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5 National Parks in Utah (13 National Park Sites Total)

Utah’s natural landscapes are filled with magnificent beauties, including unique rock formations, canyons, and rivers. There are four major habitat types you can find in the state: forests, wetlands, alpine, and deserts. The natural diversity lends to beautiful national parks in Utah and some of the best outdoor recreation experiences. You can visit 13 national park system sites, including 5 National Parks, making it the 3rd state with the most National Parks in the U.S. Let’s learn more about these natural wonders!

How many national parks are there in Utah?

There are 5 national parks found in Utah and they are Zion National Park, Bryce Canyon National Park, Canyonlands National Park, Arches National Park, and Capitol Reef National Park.

Other national park sites found in State include Dinosaur National Monument, Rainbow Bridge National Monument, and Golden Spike National Historic Site.

Read more for a complete list of all 13 national park sites in Utah, starting with the ones actually designated as national parks.

National Parks in Utah

1.Zion National Park

Breathtaking view from Angel’s landing in Zion National Park

Designation: National Park
Year established: 1919
Acreage: 147,242.66
Yearly visitors: 3,591,254
Park entrance address: 153-161 Zion – Mount Carmel Hwy, Springdale, UT 84767

Zion National Park is ideal for scenic drives and outdoor adventures. One of the park highlights is the Zion Canyons, which averages 2,000 feet deep and offers multiple hiking and canyoneering opportunities.

How many days you spend in the park depends on the experience you want. Scenic drives and short hikes can be accomplished in 2 days. However, you’ll need at least 3 full days to hit all the famous hikes and popular spots, such as the 2-day backpacking trip on the Zion Narrows.

Late spring to early fall is the best time to visit Zion National Park, especially since most facilities are open during this time. However, if you want to avoid the crowds and don’t mind chilly weather, visit during the late fall and winter. While there are 3 entrances to the park, the south entrance is the most popular and near the main Zion Visitor Center.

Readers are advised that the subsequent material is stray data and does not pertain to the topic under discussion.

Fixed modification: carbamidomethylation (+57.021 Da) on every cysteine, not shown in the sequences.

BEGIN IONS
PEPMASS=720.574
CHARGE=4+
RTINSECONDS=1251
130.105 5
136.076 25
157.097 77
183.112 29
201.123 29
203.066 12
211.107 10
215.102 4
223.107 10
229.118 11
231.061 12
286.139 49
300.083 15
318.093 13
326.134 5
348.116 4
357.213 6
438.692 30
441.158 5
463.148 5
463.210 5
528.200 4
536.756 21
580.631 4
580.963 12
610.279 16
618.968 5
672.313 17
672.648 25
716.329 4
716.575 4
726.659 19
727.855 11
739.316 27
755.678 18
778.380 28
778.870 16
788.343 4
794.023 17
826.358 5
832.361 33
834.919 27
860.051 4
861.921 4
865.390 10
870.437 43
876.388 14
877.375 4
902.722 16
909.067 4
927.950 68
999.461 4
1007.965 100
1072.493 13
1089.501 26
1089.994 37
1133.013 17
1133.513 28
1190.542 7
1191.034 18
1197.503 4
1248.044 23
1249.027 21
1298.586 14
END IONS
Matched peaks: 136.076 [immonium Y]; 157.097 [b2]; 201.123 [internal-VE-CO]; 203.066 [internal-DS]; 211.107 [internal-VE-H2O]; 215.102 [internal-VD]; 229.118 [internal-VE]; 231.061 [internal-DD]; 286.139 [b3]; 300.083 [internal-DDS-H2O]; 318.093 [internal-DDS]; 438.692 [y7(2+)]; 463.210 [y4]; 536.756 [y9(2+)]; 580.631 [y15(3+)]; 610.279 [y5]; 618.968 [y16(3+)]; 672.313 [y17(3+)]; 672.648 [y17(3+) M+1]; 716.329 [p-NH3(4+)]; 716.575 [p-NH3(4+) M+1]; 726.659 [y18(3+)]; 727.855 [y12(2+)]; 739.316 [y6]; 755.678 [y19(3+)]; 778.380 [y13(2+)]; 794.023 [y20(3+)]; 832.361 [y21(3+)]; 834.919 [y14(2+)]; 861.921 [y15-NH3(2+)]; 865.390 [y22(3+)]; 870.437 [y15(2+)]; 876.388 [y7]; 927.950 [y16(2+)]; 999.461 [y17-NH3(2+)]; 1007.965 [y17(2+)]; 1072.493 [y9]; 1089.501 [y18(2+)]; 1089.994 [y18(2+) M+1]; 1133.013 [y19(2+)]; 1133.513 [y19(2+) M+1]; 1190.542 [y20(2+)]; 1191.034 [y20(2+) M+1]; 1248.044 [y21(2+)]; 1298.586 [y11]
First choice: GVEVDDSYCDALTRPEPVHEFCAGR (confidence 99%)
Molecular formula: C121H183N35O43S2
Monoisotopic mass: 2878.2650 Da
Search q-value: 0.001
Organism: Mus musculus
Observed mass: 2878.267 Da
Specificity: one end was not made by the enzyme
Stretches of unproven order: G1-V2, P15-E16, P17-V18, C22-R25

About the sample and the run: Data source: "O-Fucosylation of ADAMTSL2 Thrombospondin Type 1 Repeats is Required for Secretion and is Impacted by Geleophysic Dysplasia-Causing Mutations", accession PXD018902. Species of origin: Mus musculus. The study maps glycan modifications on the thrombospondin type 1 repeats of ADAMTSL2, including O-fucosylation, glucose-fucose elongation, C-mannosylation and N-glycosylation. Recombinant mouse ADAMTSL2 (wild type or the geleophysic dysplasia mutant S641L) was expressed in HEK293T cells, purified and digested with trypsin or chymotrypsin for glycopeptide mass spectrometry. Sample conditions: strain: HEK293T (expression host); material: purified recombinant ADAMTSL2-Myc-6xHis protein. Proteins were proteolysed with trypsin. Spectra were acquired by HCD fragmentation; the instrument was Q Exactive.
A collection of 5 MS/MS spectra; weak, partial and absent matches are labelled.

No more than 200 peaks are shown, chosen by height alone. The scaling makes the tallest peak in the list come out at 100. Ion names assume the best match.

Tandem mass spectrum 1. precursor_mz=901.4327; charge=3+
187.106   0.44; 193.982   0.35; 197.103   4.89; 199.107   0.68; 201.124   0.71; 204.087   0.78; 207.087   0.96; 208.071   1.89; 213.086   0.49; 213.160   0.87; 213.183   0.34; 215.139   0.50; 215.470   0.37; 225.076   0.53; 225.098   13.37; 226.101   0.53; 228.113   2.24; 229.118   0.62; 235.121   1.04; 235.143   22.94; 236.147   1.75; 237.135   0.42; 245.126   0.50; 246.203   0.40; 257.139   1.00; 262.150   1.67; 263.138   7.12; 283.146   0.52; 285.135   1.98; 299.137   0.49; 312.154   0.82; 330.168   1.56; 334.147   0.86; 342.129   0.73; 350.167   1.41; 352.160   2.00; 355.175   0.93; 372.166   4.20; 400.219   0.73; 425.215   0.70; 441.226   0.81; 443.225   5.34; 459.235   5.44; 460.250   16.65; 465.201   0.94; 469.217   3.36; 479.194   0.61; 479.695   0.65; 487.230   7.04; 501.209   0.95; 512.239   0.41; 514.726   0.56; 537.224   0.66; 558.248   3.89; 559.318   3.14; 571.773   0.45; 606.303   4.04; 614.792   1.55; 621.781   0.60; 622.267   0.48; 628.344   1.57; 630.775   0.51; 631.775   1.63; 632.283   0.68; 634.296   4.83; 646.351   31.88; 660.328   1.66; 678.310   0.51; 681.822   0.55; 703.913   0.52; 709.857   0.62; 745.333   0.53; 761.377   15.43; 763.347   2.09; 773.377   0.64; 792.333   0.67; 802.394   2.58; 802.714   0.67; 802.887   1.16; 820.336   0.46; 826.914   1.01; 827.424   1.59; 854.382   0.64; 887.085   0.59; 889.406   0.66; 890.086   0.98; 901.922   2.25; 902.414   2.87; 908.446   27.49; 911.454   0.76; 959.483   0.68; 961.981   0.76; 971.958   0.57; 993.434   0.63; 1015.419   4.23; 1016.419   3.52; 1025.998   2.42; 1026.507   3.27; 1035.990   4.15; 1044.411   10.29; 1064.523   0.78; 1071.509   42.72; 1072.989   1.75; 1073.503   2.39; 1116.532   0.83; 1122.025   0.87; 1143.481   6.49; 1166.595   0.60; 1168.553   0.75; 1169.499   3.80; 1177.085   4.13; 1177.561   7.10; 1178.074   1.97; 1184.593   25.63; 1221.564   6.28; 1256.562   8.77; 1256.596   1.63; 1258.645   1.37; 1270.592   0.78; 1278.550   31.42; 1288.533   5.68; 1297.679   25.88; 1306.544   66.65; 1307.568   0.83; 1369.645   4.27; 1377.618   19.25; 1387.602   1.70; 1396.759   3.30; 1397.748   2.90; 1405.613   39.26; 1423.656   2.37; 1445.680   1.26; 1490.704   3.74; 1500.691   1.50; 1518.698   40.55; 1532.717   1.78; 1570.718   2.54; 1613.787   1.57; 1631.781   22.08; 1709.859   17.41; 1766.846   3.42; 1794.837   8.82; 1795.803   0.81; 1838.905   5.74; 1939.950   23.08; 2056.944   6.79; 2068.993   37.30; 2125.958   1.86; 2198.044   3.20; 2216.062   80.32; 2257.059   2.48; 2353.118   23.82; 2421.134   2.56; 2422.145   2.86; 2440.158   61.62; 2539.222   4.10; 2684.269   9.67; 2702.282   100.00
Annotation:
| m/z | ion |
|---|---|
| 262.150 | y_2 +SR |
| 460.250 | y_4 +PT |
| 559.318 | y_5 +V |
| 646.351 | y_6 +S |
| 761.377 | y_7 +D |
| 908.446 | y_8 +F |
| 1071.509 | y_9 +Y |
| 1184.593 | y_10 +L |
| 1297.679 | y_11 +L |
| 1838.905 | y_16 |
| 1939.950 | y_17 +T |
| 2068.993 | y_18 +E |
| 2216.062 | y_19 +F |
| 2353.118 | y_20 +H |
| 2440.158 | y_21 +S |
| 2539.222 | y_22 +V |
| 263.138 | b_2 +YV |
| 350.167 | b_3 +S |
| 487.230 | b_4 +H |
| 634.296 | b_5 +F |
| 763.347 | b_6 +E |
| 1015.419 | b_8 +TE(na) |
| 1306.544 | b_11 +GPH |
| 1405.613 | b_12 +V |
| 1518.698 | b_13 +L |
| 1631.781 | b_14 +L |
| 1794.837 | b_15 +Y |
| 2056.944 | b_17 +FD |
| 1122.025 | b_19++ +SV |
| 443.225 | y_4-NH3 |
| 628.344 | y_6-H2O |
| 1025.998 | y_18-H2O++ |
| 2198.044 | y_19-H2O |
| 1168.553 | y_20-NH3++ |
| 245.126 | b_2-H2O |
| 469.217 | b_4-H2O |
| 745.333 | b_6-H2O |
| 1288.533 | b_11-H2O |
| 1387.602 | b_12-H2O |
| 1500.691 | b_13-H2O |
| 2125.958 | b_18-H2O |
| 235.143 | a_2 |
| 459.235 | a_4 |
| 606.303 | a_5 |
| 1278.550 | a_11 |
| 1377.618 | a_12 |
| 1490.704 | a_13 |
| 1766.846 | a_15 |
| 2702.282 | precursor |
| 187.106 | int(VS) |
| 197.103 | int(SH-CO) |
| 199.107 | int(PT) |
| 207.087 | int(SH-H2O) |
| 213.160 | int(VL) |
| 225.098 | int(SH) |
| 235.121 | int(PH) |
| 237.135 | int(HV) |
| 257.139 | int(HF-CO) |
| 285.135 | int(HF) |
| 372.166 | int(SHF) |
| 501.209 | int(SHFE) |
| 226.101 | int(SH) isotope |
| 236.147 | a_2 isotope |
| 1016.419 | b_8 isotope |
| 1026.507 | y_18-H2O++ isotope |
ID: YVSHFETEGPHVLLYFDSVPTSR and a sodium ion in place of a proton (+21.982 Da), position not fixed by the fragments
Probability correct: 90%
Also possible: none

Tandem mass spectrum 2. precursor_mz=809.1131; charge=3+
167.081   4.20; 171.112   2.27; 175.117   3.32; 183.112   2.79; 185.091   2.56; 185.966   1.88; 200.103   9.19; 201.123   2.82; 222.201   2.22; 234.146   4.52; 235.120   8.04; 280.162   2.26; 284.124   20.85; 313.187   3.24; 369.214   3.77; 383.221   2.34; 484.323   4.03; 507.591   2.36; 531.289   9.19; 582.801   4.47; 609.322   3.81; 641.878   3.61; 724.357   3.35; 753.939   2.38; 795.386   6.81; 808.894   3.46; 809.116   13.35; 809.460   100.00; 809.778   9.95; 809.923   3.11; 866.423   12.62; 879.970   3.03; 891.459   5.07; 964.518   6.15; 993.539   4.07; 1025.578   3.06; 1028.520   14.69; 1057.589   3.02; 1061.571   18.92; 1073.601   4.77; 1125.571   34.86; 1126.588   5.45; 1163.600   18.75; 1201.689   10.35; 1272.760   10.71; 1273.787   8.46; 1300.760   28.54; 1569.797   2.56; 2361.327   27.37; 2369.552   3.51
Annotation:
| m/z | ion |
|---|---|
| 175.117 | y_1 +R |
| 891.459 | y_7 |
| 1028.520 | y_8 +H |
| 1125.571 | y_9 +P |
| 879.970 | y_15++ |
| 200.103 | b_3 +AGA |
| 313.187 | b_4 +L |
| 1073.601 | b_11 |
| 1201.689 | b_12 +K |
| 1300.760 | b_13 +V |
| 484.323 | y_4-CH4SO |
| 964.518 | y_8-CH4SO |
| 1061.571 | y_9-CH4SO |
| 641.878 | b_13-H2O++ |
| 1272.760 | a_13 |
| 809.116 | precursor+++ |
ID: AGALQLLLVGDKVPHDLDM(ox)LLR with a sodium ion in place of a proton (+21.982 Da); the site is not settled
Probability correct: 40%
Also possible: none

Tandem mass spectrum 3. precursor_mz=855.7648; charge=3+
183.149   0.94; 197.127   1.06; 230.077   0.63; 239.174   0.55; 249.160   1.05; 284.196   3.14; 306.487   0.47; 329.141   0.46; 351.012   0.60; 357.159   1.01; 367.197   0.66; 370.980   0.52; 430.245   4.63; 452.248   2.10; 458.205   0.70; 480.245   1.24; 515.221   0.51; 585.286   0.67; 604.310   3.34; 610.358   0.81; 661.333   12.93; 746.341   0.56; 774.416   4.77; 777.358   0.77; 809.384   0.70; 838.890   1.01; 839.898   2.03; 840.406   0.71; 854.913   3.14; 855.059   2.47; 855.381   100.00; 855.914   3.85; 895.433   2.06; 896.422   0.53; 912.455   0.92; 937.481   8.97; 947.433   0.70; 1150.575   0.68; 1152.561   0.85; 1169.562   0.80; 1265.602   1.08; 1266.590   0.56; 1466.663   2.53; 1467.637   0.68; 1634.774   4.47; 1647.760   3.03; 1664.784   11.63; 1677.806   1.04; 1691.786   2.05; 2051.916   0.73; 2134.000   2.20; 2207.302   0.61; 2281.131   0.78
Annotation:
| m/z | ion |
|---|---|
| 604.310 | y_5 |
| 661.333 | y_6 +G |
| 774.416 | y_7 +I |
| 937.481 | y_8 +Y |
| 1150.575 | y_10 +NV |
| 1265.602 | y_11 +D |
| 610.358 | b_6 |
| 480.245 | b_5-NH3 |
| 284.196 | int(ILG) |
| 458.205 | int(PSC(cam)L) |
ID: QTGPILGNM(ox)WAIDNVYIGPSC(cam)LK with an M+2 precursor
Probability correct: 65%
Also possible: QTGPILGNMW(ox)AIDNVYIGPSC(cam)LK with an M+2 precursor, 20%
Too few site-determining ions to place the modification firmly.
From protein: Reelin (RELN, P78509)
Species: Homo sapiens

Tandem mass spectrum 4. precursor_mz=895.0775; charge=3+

2.Bryce Canyon National Park

Bryce Canyon National Park | image: outdoormotives.com

Designation: National Park
Year established: 1928
Acreage: 35,835.08
Yearly visitors: 1,464,655
Park entrance address: UT-63, Bryce Canyon City, UT 84764

Bryce Canyon National Park is famous for having the largest collection of hoodoos on earth. These distinctive rock formations are tall, thin spires of rocks that look like nature’s chimneys. You can see most of Bryce Canyon’s highlights in one day by taking the scenic drive and making stops at the various viewpoints.

However, if you want to explore the various hiking trails, you want 1.5 to 2 days. Overnights also let you experience the ranger-led full moon hike program taking you among the hoodoos.

The park has elevations up to 9,100 feet, providing heavy snowfall during the winter. Plenty of people visit during the winter to ski or go on ranger-led snowshoe hikes. However, most people visit between May and September since the weather is warmer and it doesn’t get too hot during the summer.

3.Canyonlands National Park

Image by Adam Derewecki from Pixabay

Designation: National Park
Year established: 1964
Acreage: 337,597.83
Yearly visitors: 493,914
Park entrance address: Island in the Sky Rd, Moab, UT 84532

Although it’s only the 23rd largest National Park in the U.S., Canyonlands is the largest out of the 5 national parks in Utah. The park is centered around the Colorado and Green rivers and is mainly a roadless region with canyons, arches, spires, hoodoos, and mesas. The best time of the year to visit is when the weather is milder in the spring and fall. However, early fall can have some thunderstorms.

The park has four main districts: The Maze, Island in the Sky, The Needles, and Horseshoe Canyon. There are two main entrances and some districts are only accessible on non-paved roads.

If you plan to visit every district, hike, and go on a boat tour, you’ll want at least 2 days to explore. However, most people visit for just a day, focusing on the popular Island in the Sky district, since it has the most things to do, including easier hikes.

4.Arches National Park

Arches National Park

Designation: National Park
Year established: 1971
Acreage: 76,678.98
Yearly visitors: 1,238,083
Park entrance address: Arches Entrance Rd, Moab, UT 84532

Known as a red-rock wonderland, Arches National Park is popular for its rock formations, especially the natural arch features formed from the erosion of the soft red Entrada sandstone. The park has over 1,000 arches, with Landscape Arch the largest and spanning 290 feet. The most photographed site is Delicate Arch, which has a 1.5-mile trail leading to it.

The park is busiest from March through October, however, the spring and fall temperatures are the most comfortable. So, the best time to visit is April, May, September, and October. You could complete a short hike and get a feel for the park in one day.